- Y. I. Balcı, A. Karabulut, D. Gürses, and İE. Çövüt, “Prevalence and risk factors of anemia among adolescents in denizli, Turkey,” Iranian Journal of Pediatrics, vol. 22, no. 1, pp. 77–81, 2012.
- G. Mengistu, M. Azage, and H. Gutema, “Iron deficiency anemia among in-school adolescent girls in rural area of Bahir dar city administration, North West Ethiopia,” Anemia, vol. 2019, pp. 1–9, 2019.
- S. Shiferaw and F. Asefa, “Anemia and its relationship with academic performance among adolescent school girls in Kebena district, southwest Ethiopia,” Biotechnology and Health Sciences, vol. 4, no. 1, pp. 1–8, 2017.
- A. Mulugeta, F. Hagos, B. Stoecker, G. Kruseman, V. Linderhof, and Z. Abraha, “Original article nutritional status of adolescent girls from rural communities of Tigray, northern Ethiopia,” The Ethiopian Journal of Health Development, vol. 23, no. 1, pp. 2–4, 2009.
- A. K. Arya, P. Lal, N. Kumar, and S. Barman, “Prevalence of anemia among adolescent girls in an urban slum of Kanpur, Uttar Pradesh,” International Journal of Medical Science and Public Health, vol. 6, no. 9, pp. 1378–1381, 2017.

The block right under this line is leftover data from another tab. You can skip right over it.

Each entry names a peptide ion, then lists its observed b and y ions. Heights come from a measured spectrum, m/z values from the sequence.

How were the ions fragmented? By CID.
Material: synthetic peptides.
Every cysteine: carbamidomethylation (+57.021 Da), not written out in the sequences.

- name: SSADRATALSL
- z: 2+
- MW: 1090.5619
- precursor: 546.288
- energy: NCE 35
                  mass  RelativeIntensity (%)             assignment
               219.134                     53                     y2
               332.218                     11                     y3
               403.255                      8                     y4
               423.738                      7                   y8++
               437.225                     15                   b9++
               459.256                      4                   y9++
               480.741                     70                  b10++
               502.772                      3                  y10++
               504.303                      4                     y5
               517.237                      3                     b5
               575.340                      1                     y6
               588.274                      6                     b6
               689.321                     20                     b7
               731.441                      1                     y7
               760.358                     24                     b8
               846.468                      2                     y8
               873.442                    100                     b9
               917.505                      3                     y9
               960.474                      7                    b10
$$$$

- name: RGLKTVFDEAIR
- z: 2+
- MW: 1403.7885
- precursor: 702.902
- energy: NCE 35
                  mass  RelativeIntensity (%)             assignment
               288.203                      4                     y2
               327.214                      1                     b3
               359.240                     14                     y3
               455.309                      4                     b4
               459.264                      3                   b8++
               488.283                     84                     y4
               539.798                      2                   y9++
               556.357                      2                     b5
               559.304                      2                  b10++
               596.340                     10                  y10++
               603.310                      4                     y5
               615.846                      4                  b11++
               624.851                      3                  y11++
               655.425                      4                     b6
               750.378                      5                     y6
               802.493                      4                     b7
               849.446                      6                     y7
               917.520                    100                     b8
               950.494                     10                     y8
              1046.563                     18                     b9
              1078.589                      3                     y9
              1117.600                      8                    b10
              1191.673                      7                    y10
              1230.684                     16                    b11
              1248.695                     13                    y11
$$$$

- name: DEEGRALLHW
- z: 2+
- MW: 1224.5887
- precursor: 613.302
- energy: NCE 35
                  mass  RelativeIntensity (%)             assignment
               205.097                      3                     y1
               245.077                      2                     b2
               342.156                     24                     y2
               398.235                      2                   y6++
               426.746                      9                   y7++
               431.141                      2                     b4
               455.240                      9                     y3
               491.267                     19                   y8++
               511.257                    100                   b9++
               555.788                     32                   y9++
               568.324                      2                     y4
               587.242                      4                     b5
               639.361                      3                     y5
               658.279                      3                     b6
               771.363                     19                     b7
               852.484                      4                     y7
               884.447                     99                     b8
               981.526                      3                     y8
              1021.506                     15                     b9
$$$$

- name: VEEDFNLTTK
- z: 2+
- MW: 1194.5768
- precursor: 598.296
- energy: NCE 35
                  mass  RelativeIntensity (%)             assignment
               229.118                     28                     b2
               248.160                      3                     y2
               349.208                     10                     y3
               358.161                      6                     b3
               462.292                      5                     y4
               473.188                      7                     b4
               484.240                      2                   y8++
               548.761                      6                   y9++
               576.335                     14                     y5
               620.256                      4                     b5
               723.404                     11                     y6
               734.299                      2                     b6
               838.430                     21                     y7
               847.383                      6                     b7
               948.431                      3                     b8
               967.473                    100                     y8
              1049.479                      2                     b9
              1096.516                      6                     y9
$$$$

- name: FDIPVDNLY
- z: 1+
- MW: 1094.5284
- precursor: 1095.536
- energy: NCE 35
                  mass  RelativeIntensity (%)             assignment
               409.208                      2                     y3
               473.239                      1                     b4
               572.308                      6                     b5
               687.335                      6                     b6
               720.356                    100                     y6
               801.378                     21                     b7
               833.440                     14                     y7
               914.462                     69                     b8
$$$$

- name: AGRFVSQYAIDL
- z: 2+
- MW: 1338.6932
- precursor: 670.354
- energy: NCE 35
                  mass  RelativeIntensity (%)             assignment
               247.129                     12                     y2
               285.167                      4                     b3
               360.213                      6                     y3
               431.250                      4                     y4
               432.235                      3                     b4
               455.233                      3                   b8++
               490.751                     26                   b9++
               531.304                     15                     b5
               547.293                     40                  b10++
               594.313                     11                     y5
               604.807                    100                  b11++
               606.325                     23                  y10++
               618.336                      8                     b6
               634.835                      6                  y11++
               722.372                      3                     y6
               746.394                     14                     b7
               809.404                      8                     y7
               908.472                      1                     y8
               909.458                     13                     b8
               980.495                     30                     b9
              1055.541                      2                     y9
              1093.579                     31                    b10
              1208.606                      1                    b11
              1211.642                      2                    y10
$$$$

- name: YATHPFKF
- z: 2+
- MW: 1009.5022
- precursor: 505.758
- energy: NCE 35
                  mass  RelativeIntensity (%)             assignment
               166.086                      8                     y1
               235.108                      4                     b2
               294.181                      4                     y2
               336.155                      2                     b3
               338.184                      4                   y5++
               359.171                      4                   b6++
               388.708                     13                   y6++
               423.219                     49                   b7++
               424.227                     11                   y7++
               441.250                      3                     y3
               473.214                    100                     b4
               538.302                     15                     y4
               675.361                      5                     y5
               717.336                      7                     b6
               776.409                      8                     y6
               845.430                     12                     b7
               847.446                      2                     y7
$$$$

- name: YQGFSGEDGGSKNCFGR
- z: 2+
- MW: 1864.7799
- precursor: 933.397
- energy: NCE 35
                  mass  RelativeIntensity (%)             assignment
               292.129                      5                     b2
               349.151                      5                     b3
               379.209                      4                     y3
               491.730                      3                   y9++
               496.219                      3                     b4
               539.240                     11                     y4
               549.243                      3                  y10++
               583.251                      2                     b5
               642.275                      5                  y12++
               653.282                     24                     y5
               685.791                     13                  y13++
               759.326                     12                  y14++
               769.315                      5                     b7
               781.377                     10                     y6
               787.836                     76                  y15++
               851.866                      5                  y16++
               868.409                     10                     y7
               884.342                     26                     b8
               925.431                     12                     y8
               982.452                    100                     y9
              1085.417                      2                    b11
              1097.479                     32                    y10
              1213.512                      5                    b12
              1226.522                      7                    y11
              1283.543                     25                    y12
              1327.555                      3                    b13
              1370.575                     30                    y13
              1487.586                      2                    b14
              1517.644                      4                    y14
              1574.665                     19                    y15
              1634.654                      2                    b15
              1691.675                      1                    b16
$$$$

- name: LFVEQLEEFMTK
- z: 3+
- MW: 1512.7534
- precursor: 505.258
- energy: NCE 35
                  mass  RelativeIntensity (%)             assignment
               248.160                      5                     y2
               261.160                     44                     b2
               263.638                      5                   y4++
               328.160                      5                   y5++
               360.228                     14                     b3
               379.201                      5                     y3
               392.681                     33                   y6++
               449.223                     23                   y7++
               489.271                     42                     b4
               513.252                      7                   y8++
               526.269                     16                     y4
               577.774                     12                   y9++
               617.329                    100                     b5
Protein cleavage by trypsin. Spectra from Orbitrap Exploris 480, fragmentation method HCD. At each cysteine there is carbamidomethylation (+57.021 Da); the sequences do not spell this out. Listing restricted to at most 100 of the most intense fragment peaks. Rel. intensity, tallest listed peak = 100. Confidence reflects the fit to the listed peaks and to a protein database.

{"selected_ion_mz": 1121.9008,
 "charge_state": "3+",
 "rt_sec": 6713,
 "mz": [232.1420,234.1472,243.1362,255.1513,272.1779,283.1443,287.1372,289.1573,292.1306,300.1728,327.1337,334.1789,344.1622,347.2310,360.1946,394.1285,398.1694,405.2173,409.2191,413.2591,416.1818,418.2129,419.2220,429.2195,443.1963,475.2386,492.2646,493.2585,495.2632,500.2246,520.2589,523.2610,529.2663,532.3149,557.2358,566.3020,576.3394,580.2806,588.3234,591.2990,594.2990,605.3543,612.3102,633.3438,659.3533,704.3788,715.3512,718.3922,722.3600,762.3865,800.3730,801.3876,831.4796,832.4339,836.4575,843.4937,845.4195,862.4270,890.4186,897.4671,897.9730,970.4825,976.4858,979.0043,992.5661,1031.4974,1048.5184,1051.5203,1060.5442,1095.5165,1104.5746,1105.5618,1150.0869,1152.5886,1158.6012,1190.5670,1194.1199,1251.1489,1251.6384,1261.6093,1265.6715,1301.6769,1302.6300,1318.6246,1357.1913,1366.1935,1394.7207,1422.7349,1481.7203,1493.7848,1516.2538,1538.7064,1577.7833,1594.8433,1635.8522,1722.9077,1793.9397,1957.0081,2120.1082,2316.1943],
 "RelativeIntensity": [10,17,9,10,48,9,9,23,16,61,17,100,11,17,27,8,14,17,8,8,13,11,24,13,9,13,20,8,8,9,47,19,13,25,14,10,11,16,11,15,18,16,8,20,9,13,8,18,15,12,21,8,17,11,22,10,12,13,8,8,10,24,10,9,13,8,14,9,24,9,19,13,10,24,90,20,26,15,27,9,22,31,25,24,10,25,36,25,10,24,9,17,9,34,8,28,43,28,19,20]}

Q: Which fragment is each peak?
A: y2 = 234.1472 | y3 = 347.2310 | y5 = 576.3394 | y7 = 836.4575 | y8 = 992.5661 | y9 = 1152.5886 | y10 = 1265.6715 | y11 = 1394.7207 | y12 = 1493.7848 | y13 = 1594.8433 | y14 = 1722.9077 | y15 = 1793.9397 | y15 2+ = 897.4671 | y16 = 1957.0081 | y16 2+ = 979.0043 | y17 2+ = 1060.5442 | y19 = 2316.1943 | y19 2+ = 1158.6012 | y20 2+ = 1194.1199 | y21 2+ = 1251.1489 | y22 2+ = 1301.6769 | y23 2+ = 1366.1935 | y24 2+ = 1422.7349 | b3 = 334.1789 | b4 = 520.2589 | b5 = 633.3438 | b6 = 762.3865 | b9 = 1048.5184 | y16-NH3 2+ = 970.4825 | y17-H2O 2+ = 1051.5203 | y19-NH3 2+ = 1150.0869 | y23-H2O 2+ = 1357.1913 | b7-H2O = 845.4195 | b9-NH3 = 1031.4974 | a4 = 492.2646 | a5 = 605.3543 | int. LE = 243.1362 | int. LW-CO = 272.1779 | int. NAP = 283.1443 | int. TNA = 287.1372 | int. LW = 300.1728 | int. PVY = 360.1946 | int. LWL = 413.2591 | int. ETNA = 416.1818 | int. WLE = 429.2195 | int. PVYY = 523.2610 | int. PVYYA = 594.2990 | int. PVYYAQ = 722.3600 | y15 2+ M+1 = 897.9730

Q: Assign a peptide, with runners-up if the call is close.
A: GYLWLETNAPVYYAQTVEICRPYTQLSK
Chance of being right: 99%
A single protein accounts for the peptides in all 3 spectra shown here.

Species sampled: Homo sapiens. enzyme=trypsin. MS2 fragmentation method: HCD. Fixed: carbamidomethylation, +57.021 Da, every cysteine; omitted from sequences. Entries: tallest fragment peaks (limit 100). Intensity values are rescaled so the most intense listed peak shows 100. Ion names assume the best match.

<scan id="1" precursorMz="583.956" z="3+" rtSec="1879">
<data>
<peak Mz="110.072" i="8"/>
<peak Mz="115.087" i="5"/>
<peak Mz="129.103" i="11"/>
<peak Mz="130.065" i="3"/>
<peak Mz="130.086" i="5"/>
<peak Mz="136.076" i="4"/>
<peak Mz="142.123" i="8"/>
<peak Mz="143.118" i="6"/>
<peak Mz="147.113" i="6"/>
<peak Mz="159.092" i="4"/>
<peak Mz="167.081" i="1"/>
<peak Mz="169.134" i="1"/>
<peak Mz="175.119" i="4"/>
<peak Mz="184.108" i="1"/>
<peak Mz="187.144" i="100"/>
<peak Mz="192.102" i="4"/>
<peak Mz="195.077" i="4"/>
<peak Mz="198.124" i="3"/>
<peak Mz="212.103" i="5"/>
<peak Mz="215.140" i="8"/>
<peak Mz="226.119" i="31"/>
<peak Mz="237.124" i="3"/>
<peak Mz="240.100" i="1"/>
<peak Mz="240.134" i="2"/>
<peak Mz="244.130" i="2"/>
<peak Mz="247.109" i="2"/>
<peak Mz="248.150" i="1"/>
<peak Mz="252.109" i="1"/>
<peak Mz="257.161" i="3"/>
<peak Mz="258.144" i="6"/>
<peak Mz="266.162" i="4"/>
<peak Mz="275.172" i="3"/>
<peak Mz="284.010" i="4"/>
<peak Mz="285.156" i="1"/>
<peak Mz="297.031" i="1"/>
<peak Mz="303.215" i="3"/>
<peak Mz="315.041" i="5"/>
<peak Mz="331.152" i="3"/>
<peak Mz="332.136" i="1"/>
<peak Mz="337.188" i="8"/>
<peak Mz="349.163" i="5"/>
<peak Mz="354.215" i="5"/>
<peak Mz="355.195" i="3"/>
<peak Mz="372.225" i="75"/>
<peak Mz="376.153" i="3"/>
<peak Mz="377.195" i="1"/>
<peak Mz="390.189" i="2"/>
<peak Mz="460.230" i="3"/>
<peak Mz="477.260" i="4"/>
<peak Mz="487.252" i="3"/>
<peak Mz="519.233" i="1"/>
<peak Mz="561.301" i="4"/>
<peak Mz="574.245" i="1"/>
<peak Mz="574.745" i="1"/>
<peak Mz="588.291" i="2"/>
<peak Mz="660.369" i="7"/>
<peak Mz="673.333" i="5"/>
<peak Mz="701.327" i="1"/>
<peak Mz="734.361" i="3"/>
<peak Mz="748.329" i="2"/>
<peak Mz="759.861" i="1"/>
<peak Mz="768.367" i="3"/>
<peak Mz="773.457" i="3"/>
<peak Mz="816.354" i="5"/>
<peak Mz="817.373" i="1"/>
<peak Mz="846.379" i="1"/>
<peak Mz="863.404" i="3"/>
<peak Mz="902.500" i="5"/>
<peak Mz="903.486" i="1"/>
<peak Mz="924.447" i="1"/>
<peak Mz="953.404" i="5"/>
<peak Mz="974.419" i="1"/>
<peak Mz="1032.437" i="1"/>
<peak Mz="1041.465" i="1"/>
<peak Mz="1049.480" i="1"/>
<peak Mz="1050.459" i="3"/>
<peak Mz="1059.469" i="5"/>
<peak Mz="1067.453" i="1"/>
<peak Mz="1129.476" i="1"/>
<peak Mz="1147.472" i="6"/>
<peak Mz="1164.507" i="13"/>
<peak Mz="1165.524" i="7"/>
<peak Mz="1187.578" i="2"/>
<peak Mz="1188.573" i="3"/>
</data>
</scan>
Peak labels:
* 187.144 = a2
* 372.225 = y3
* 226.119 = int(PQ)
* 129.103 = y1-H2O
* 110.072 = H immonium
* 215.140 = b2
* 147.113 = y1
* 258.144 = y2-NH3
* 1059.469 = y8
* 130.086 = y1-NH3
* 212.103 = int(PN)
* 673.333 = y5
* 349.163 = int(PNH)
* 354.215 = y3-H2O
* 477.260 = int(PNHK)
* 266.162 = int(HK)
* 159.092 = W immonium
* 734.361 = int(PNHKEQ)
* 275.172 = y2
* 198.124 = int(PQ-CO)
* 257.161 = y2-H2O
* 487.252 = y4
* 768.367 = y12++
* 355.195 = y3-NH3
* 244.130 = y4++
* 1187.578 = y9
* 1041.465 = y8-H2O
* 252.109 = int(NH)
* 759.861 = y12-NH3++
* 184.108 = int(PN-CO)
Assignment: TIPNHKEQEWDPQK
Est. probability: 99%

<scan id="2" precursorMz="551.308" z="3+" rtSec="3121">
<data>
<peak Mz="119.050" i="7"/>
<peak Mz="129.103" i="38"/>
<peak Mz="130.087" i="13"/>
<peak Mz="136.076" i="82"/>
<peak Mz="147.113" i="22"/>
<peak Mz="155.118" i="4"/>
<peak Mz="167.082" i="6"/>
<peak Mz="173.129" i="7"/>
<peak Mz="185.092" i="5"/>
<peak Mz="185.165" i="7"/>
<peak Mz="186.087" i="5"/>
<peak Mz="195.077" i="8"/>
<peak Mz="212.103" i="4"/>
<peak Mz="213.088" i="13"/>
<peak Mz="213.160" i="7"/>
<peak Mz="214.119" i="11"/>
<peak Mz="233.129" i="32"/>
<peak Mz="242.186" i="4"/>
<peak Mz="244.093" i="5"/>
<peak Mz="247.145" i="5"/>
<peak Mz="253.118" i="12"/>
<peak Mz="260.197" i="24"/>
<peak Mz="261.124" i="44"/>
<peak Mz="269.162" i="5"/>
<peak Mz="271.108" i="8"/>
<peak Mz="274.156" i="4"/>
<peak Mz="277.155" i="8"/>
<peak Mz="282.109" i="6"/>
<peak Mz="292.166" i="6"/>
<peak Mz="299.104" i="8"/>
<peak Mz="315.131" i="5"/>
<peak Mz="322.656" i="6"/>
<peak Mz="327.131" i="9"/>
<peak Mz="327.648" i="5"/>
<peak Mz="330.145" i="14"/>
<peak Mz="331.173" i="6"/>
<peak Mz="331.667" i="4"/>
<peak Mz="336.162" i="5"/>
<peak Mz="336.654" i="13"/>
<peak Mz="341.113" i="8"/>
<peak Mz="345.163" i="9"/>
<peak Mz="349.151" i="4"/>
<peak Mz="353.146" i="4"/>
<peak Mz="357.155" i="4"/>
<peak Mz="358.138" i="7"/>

- A. Srivastava, R. Kumar, and M. Sharma, “Nutritional anaemia in adolescent girls: an epidemiological study,” International Journal of Community Medicine and Public Health, vol. 3, no. 4, pp. 808–812, 2016.
- B. Chalise, K. Aryal, R. K. Mehta, and M. Dhimal, “Prevalence and correlates of anemia among adolescents in Nepal : findings from a nationally representative cross-sectional survey,” PLoS One, vol. 13, no. 12, Article ID e0208878, 2018.
- USAIDS, President’s Malaria Initiative Ethiopia, USAIDS, Washington, DC, USA, 2018.
- S. Miah, N. Rahman, U. Prodhan, and M. Linkon, “Prevalence of iron deficiency anemia among adolescent girls prevalence of iron deficiency anemia among adolescent girls and its risk factors in tangail,” International Journal of Engineering Sciences & Research Technology, vol. 3, no. 6, pp. 1–8, 2014.
- O. S. Adem, K. Tadsse, and A. Gebremedhin, “Iron deficiency aneamia is moderate public health problem among school going adolescent girls in Berahle district, Afar, northeast Ethiopia,” Journal of Food and Nutrition Sciences, vol. 3, no. 1, pp. 10–16, 2015.
- D. Thomas, J. Chandra, S. Sharma, and H. K. Jain, “Determinants of nutritional anemia in adolescents,” Indian Pediatrics, vol. 52, no. 10, p. 867, 2015.
Copyright © 2020 Kelemu Fentie et al. This is an open access article distributed under the Creative Commons Attribution License, which permits unrestricted use, distribution, and reproduction in any medium, provided the original work is properly cited.